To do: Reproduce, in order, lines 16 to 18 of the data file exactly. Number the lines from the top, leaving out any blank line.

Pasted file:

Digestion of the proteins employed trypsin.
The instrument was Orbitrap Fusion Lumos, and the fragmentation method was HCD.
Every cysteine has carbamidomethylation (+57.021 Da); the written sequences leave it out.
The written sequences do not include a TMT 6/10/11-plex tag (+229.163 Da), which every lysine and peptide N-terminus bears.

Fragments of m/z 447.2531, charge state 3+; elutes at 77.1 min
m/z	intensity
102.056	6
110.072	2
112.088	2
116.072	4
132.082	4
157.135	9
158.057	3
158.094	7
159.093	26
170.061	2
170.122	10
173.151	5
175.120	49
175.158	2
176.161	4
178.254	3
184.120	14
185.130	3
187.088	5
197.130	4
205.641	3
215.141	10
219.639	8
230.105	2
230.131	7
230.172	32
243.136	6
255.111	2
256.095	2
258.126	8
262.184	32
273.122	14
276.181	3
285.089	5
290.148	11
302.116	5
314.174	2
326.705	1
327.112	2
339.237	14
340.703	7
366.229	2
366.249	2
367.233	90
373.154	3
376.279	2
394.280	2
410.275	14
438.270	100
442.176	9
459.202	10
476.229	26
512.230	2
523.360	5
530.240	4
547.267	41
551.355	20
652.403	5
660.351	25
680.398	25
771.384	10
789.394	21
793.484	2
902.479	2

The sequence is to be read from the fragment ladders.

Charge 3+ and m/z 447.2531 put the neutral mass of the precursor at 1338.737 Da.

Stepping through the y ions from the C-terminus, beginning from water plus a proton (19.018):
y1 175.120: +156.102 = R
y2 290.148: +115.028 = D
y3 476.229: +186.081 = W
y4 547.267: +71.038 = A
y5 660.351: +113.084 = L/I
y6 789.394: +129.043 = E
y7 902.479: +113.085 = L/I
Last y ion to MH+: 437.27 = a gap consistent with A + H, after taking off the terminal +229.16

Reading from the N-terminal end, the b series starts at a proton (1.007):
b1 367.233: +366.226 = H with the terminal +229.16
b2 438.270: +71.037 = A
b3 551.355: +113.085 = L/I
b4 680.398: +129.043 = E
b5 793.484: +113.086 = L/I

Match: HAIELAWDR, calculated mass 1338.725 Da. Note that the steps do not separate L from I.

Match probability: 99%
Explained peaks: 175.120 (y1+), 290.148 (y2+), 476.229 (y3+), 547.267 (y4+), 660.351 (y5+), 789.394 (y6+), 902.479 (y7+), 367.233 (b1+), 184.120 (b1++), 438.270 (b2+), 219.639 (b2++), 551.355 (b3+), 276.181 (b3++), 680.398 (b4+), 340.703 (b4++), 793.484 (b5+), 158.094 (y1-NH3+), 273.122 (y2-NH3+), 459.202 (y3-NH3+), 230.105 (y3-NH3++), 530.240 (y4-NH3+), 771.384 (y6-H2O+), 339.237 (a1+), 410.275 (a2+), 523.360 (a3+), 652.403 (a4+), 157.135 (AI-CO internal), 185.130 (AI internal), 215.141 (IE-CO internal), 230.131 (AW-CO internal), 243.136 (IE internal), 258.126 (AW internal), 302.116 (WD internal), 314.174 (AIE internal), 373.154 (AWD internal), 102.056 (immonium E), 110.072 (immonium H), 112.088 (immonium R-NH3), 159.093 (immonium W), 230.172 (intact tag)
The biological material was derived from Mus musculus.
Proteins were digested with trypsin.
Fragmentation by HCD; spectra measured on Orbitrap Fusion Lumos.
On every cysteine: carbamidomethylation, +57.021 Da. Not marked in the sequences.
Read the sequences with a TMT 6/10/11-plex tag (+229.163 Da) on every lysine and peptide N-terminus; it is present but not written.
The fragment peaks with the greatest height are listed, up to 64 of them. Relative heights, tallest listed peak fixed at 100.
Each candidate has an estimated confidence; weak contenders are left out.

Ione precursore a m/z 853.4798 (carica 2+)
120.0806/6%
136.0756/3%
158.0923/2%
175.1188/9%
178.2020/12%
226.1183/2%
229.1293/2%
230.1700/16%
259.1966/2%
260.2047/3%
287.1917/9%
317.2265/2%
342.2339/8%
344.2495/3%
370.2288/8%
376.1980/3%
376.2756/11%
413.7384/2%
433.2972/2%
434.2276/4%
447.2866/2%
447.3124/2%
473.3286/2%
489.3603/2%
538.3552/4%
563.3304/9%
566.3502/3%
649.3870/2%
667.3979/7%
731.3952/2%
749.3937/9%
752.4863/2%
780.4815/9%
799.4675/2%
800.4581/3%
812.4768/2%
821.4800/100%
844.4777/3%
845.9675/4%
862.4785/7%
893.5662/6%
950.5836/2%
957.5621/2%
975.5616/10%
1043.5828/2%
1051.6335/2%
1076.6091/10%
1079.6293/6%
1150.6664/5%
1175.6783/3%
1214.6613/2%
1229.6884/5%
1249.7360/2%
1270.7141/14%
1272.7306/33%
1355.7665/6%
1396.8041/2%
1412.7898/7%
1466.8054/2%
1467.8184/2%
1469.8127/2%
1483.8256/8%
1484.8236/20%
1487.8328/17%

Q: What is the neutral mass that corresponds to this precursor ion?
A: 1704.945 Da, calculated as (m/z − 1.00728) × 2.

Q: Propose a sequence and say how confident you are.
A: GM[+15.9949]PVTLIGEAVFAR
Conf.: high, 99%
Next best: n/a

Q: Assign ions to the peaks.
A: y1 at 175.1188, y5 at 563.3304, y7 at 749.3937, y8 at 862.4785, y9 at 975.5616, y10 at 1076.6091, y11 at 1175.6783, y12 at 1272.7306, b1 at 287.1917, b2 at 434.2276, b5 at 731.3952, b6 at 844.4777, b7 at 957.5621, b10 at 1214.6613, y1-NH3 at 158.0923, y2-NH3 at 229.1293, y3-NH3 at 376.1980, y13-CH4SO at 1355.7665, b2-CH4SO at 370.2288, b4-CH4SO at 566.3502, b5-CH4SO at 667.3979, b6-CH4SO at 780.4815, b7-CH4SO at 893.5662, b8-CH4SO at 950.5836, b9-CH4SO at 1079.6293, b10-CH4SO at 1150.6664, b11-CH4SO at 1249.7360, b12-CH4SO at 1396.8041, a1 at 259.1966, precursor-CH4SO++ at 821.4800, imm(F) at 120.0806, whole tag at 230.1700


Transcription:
170.061	2
170.122	10
173.151	5